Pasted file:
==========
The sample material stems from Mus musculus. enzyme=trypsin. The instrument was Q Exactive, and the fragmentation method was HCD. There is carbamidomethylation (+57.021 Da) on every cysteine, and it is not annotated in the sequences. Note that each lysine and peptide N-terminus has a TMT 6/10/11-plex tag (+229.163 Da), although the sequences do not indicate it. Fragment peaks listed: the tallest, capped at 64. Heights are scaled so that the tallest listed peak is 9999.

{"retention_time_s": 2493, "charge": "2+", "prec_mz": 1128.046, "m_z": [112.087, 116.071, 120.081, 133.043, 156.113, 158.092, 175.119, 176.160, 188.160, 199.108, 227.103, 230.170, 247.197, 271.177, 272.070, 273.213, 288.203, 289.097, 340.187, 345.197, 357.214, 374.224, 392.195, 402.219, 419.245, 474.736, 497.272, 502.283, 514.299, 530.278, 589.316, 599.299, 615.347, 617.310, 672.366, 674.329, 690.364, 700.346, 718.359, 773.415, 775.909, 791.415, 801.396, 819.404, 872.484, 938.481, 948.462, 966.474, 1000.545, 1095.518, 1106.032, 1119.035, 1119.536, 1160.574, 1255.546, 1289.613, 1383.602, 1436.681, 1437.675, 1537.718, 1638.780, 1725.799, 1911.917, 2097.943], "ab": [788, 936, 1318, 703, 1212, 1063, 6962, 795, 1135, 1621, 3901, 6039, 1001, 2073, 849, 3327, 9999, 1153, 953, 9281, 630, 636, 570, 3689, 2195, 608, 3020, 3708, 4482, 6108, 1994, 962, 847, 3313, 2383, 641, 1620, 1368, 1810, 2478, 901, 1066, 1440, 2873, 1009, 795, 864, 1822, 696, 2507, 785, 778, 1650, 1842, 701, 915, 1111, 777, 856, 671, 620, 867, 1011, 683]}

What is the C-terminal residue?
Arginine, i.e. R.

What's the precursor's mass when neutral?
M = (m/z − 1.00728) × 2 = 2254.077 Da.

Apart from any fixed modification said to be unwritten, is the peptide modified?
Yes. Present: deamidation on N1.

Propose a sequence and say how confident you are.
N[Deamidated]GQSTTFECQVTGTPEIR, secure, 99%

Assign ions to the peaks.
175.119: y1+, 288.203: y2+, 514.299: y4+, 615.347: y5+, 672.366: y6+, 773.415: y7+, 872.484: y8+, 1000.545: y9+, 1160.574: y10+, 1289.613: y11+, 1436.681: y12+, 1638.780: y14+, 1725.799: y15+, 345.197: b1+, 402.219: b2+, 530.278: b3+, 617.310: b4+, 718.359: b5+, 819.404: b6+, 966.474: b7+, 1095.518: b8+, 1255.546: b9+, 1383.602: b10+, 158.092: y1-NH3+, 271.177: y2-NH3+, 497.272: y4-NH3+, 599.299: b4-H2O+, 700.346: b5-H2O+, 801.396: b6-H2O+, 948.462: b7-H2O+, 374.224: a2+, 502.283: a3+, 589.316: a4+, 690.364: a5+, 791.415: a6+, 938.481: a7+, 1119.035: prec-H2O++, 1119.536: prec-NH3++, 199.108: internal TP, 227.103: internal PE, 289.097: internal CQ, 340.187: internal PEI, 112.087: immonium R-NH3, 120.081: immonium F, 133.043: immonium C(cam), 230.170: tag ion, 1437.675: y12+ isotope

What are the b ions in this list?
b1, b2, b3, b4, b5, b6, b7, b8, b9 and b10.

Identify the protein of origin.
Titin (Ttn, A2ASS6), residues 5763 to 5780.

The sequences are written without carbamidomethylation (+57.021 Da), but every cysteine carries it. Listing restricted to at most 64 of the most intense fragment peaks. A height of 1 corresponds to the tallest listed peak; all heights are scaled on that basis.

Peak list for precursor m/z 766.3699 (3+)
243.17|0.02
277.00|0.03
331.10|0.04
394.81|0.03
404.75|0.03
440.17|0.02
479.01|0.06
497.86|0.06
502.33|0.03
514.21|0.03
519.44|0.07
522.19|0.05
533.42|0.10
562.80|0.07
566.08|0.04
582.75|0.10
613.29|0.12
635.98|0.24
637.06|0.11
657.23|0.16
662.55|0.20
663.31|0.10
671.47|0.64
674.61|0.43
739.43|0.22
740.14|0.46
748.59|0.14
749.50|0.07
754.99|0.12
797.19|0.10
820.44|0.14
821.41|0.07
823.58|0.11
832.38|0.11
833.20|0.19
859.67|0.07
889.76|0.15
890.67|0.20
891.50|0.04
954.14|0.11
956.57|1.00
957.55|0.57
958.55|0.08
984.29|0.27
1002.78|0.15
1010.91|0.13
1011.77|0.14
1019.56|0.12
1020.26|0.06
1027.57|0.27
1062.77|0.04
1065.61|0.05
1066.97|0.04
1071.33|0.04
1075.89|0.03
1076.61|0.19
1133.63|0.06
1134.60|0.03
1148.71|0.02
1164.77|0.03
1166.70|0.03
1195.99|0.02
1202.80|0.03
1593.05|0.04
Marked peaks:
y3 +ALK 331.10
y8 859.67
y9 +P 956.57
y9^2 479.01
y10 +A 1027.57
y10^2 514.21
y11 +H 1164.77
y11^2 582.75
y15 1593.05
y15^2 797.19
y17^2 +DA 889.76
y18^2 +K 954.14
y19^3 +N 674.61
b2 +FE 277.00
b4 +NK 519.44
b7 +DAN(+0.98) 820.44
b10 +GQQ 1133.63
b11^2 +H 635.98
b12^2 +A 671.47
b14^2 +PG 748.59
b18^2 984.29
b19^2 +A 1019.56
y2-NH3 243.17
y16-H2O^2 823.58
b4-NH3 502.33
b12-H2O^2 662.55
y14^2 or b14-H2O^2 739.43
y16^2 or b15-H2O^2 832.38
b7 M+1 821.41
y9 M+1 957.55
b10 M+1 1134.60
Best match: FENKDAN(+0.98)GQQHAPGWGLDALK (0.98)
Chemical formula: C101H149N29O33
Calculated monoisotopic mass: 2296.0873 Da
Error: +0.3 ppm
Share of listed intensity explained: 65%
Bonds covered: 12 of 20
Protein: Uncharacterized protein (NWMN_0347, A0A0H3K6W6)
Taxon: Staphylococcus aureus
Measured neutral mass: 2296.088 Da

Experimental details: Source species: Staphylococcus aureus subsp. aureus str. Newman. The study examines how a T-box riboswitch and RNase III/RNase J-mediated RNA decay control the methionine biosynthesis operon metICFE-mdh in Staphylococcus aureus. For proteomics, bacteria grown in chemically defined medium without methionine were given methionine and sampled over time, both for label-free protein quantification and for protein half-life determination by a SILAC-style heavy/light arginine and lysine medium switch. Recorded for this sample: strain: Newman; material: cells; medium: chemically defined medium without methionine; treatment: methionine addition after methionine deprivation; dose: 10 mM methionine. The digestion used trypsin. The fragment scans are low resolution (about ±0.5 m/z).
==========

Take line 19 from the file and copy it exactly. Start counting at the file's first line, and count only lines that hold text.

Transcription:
243.17|0.02